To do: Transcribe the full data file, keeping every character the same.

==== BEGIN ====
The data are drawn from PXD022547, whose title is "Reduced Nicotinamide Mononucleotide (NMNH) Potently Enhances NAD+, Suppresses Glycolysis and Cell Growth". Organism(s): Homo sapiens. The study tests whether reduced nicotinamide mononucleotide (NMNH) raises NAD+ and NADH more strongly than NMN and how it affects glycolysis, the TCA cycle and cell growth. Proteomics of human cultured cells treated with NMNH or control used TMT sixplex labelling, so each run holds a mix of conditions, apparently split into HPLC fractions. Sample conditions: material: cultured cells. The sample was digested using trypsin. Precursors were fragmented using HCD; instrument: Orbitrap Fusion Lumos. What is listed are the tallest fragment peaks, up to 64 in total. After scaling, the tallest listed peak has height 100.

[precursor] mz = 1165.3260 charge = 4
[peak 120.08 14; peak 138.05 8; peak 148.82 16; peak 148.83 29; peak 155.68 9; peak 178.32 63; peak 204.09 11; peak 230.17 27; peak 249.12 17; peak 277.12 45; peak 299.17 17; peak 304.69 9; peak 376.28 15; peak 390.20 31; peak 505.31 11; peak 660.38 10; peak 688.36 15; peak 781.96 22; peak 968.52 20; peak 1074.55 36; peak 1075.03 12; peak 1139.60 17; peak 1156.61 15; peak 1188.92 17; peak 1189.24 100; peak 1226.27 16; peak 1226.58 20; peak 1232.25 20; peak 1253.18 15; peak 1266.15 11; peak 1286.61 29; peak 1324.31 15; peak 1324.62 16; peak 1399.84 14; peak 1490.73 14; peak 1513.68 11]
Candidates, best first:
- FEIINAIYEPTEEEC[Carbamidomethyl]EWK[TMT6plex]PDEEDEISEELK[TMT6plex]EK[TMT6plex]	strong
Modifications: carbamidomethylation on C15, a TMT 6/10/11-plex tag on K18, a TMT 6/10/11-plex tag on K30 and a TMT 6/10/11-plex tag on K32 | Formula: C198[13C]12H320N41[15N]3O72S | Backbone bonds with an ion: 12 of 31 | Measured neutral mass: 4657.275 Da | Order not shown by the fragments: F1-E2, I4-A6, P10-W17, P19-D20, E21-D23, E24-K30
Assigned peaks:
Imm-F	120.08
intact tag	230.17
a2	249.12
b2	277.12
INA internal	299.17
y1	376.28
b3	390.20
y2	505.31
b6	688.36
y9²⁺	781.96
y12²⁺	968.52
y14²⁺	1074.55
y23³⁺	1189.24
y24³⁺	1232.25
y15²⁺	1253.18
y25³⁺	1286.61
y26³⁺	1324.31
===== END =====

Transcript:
The data are drawn from PXD022547, whose title is "Reduced Nicotinamide Mononucleotide (NMNH) Potently Enhances NAD+, Suppresses Glycolysis and Cell Growth". Organism(s): Homo sapiens. The study tests whether reduced nicotinamide mononucleotide (NMNH) raises NAD+ and NADH more strongly than NMN and how it affects glycolysis, the TCA cycle and cell growth. Proteomics of human cultured cells treated with NMNH or control used TMT sixplex labelling, so each run holds a mix of conditions, apparently split into HPLC fractions. Sample conditions: material: cultured cells. The sample was digested using trypsin. Precursors were fragmented using HCD; instrument: Orbitrap Fusion Lumos. What is listed are the tallest fragment peaks, up to 64 in total. After scaling, the tallest listed peak has height 100.

[precursor] mz = 1165.3260 charge = 4
[peak 120.08 14; peak 138.05 8; peak 148.82 16; peak 148.83 29; peak 155.68 9; peak 178.32 63; peak 204.09 11; peak 230.17 27; peak 249.12 17; peak 277.12 45; peak 299.17 17; peak 304.69 9; peak 376.28 15; peak 390.20 31; peak 505.31 11; peak 660.38 10; peak 688.36 15; peak 781.96 22; peak 968.52 20; peak 1074.55 36; peak 1075.03 12; peak 1139.60 17; peak 1156.61 15; peak 1188.92 17; peak 1189.24 100; peak 1226.27 16; peak 1226.58 20; peak 1232.25 20; peak 1253.18 15; peak 1266.15 11; peak 1286.61 29; peak 1324.31 15; peak 1324.62 16; peak 1399.84 14; peak 1490.73 14; peak 1513.68 11]
Candidates, best first:
- FEIINAIYEPTEEEC[Carbamidomethyl]EWK[TMT6plex]PDEEDEISEELK[TMT6plex]EK[TMT6plex]	strong
Modifications: carbamidomethylation on C15, a TMT 6/10/11-plex tag on K18, a TMT 6/10/11-plex tag on K30 and a TMT 6/10/11-plex tag on K32 | Formula: C198[13C]12H320N41[15N]3O72S | Backbone bonds with an ion: 12 of 31 | Measured neutral mass: 4657.275 Da | Order not shown by the fragments: F1-E2, I4-A6, P10-W17, P19-D20, E21-D23, E24-K30
Assigned peaks:
Imm-F	120.08
intact tag	230.17
a2	249.12
b2	277.12
INA internal	299.17
y1	376.28
b3	390.20
y2	505.31
b6	688.36
y9²⁺	781.96
y12²⁺	968.52
y14²⁺	1074.55
y23³⁺	1189.24
y24³⁺	1232.25
y15²⁺	1253.18
y25³⁺	1286.61
y26³⁺	1324.31